Several peer-reviewed studies in other countries have shown associations or correlations between the presence of dental fluorosis and a higher risk of adverse health effects, including effects on thyroid function, decreased IQ, and increased risk of bone fracture. These associations have not been studied in the U.S., or at least, there has been no report of such studies in the U.S. Besides indicating overexposure to fluoride during early childhood, the presence of dental fluorosis may indicate higher individual susceptibility to adverse effects from ingested fluoride. While considered by the dental profession to be merely a cosmetic problem, “objectionable” dental fluorosis can lead to a higher caries risk (due to the pitted tooth surfaces) and can be expensive to treat with respect to cosmetic appearance.
The best available studies in the U.S. show no benefit of water fluoridation on dental health. The only study to have looked at caries experience and individual fluoride intake (the Iowa study) reported no relationship between fluoride intake and caries experience, but a higher risk of dental fluorosis with increased fluoride intake. A population-wide study in the 1980s demonstrates essentially no difference in caries experience of children and water fluoride concentration, but a clear dose response for dental fluorosis and water fluoride concentration. The small differences in amount of caries per child between fluoridated and nonfluoridated areas are probably an artifact of the delay in tooth eruption caused by fluoride, another topic not addressed to date in the U.S.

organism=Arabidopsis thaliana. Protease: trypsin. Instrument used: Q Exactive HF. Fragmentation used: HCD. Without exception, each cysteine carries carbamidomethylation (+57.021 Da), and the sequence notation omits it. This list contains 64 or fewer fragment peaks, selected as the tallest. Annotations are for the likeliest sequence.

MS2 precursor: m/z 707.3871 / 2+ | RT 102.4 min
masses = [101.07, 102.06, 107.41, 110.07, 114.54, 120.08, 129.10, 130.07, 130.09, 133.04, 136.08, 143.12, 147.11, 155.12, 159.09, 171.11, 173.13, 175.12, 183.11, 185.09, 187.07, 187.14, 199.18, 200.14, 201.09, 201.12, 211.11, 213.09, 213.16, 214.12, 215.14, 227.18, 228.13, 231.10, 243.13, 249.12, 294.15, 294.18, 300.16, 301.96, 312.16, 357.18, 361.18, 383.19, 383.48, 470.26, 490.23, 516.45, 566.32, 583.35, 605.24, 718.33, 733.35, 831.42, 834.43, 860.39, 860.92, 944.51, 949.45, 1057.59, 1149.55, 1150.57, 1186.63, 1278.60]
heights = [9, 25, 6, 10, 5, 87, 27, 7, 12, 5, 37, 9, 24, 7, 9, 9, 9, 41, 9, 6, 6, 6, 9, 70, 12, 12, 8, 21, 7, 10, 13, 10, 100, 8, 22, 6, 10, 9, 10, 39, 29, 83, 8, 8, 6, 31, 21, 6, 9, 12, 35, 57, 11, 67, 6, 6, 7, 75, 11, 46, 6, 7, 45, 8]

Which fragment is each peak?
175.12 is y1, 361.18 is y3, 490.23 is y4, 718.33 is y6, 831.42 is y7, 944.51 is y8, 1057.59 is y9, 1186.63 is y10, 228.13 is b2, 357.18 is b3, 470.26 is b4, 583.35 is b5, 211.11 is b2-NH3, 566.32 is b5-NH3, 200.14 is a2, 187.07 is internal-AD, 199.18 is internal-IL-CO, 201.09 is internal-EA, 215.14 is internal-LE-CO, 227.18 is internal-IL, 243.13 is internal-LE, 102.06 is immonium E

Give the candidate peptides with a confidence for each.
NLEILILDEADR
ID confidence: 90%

The “benefits” of fluoride are due primarily to topical exposure (e.g., from toothpaste), not systemic ingestion of fluoride, according to the Centers for Disease Control and Prevention (CDC). Ingestion of fluoridated drinking water contributes essentially nothing to topical exposure of the teeth, as most of us do not “swish” our drinking water in our mouths before swallowing (our mothers refused to let us consider such things).
The CDC has made no mention of whether fluoride will be added to the long list of chemicals included in its periodic biomonitoring studies. This was recommended to them by the National Research Council (NRC) in 2006.